Why would Filipovic distort the opinions of those who dislike the advertisement? Journalists are exposed to newsworthy events much more than the average Joe, and generally have more knowledge of current events than someone in a different profession. Not every Biology teacher, sports coach, engineer, or businessman has the time or education to study and report politics. Society trusts in them for their own expertise, and in turn, they trust journalists to report events truthfully. When people like Filipovic misrepresent one viewpoint, they cause the questioning of journalism, and play a dangerous game with morality.
Michael Goodwin, chief political columnist for The New York Post, contemplated the demise of journalistic standards in a speech at Hillsdale College’s National Leadership Seminar, reminiscing on how journalists had been trustworthy in the past and dramatically changed: “There was a time not so long ago when journalists were admired and trusted. Today, all that has changed…last year’s election gave us the gobsmacking revelation that most of the mainstream media puts both thumbs on the scale.” Goodwin goes on to say how the top editor of The New York Times, Dean Baquet, had changed journalism standards during the 2016 election to the point of eliminating fair reporting: “He’s the one who decided that fairness and nonpartisanship could be abandoned without consequence.” Goodwin fears that the media will never recover the trust from the public as it once had.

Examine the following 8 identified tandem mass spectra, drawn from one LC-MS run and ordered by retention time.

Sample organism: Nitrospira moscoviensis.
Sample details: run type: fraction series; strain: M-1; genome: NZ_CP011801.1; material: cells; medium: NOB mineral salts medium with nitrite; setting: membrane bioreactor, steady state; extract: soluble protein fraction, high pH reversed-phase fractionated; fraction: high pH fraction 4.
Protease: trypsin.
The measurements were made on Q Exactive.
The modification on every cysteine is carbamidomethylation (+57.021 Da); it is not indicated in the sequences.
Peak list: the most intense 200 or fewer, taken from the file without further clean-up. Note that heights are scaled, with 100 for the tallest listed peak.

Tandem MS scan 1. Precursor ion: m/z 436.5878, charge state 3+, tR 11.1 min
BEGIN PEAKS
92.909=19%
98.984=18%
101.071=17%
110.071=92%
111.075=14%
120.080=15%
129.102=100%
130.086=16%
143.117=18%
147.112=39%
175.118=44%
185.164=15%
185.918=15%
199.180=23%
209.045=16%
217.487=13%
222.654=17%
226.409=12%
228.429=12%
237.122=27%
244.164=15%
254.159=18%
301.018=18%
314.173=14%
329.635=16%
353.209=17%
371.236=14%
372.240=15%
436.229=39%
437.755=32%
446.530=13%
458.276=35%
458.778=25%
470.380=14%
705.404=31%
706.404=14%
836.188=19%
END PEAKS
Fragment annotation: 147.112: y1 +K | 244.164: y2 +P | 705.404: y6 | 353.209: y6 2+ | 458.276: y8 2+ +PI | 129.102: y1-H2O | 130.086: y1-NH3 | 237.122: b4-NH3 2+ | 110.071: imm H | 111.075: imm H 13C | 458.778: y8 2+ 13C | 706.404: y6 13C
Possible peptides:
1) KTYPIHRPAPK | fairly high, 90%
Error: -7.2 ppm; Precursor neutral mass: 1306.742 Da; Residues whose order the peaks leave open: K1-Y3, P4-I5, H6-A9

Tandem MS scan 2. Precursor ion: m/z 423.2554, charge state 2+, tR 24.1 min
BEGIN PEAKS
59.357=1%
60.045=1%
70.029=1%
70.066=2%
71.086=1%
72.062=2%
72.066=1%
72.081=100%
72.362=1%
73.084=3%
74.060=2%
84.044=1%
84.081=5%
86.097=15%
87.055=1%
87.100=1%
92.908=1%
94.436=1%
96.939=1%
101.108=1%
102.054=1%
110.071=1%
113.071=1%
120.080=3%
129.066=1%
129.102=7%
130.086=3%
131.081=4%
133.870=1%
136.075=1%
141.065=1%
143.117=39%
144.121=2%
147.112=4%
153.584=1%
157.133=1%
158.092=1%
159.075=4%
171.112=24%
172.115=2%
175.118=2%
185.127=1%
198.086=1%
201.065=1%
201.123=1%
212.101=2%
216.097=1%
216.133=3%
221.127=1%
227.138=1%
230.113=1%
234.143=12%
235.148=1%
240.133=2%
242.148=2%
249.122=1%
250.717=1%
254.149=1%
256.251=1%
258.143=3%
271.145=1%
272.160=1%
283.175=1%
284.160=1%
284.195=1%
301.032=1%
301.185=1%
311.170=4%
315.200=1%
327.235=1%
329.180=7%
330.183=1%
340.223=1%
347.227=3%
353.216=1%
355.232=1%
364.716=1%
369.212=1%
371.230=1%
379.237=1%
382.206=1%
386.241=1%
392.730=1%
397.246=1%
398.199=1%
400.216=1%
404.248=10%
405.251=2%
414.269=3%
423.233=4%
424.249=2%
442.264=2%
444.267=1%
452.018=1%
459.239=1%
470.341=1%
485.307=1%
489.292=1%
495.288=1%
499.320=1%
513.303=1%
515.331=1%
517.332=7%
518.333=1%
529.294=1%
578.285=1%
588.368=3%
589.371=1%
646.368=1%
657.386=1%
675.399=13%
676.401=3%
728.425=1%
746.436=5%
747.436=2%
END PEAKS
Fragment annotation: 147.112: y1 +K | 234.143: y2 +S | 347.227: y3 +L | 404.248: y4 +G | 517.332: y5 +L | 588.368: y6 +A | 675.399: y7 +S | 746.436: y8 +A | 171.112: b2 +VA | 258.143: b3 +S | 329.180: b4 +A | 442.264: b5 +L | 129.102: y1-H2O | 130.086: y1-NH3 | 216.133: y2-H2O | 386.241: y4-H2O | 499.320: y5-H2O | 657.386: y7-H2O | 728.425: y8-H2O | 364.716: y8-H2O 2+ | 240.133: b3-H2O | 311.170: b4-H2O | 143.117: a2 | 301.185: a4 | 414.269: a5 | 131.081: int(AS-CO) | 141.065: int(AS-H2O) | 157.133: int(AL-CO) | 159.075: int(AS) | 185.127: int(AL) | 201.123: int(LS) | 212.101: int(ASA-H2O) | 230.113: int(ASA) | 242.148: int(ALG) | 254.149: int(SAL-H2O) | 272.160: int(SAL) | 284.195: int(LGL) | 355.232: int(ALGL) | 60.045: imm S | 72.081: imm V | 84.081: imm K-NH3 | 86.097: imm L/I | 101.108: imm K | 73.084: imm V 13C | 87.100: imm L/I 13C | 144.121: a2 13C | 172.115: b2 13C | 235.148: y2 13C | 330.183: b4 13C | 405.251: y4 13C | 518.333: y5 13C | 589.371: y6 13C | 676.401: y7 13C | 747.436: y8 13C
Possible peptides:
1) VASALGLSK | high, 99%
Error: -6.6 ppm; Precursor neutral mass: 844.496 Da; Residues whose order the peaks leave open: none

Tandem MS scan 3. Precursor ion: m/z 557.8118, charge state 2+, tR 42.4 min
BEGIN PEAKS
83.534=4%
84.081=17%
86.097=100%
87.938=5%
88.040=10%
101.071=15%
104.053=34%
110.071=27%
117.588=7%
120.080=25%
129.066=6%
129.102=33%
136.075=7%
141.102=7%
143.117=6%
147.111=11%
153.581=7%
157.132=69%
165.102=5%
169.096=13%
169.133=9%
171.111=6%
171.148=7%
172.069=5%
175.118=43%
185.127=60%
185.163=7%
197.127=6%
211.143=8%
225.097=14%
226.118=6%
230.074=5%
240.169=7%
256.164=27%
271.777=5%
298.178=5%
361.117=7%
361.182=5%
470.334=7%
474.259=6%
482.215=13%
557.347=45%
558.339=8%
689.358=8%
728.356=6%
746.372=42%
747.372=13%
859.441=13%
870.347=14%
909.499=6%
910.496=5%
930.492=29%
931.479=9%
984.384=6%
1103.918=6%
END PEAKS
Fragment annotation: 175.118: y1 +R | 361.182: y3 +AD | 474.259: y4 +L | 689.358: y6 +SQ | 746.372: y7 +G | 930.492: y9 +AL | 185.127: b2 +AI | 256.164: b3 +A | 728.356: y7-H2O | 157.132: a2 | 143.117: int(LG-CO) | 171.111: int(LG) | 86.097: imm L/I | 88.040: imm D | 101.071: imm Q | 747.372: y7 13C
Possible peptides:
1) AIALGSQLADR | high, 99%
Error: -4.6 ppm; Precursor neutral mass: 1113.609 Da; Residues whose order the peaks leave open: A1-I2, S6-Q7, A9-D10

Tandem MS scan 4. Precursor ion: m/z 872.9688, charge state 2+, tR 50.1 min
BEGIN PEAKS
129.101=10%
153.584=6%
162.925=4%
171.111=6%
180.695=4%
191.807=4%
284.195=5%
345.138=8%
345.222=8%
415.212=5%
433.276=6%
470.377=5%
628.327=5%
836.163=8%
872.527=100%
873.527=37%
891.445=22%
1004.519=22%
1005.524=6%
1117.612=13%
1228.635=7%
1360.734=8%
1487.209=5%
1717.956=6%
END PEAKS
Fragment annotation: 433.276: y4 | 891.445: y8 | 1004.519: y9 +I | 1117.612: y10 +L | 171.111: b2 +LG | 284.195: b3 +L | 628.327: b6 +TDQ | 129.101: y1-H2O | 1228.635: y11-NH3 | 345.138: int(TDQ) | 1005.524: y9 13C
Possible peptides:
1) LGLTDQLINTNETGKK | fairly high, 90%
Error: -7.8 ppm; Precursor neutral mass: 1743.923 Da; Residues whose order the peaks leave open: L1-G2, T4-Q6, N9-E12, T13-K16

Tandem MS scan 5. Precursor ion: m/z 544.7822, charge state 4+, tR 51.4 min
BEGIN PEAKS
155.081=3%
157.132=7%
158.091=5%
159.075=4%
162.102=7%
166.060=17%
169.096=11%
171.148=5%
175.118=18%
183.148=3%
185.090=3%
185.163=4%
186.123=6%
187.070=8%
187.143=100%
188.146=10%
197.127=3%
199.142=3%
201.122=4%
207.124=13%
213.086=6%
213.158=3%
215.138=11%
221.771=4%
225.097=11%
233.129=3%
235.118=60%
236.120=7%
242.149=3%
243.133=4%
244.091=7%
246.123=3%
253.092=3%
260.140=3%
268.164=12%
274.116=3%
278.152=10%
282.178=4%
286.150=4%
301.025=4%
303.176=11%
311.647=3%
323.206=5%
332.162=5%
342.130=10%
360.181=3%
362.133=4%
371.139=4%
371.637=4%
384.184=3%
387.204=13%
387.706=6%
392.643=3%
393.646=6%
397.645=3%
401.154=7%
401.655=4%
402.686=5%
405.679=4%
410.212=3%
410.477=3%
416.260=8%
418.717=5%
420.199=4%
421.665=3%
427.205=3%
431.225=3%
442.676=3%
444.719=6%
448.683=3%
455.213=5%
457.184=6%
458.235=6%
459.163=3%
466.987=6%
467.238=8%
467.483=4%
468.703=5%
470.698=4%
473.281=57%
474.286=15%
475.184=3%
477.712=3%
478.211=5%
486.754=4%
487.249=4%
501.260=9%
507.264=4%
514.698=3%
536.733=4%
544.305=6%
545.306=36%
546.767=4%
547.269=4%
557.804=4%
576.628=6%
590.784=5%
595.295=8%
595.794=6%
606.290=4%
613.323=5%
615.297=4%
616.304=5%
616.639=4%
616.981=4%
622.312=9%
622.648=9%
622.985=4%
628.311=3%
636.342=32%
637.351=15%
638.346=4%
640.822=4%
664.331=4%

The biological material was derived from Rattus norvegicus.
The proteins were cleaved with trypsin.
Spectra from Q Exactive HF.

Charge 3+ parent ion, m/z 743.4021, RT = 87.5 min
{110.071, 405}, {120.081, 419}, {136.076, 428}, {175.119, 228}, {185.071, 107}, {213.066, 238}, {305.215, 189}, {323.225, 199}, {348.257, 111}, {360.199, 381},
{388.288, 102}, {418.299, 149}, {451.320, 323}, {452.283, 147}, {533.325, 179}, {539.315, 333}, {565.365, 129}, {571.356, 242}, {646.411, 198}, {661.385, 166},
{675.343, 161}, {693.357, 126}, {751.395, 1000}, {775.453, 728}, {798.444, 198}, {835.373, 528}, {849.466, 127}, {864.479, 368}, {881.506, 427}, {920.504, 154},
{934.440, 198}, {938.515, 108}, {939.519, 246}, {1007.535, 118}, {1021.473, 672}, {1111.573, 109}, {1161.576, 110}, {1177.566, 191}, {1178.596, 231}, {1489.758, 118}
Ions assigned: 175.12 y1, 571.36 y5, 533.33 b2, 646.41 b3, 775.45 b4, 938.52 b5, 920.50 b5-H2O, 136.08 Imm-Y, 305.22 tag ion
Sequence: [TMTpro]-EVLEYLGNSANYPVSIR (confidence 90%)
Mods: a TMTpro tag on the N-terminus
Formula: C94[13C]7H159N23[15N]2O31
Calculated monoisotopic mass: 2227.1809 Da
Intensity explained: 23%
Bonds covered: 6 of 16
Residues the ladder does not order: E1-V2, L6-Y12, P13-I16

There is a silver lining in all of this. Though discussion of politics may divide families, and real political discussion becomes almost impossible, the signs of a fight shows promise of moral conviction. When we see something in all its tones, and chose to ignore faults, it is us who have failed. But now, when journalists withhold the whole truth, and just focus on one side of an issue, the response they get is the reaction to perceived injustice. A reaction to injustices, though based off a disproportionate presentation of reality, proves the existence of moral compasses. It is my hope that we will shed scales from our eyes, and finally see how our pursuit for justice and that which is good is manipulated, and seek truth thoroughly by other means.
Jessica De Gree
Jessica teaches English as a second language in Spain and plays basketball professionally there. She recently received her Bachelor's degree from Hillsdale College, one of the nation's top Liberal Arts schools in MI. At Hillsdale, she played basketball and studied English and Spanish. Some of her hobbies include reading, writing, painting, surfing, and playing the piano.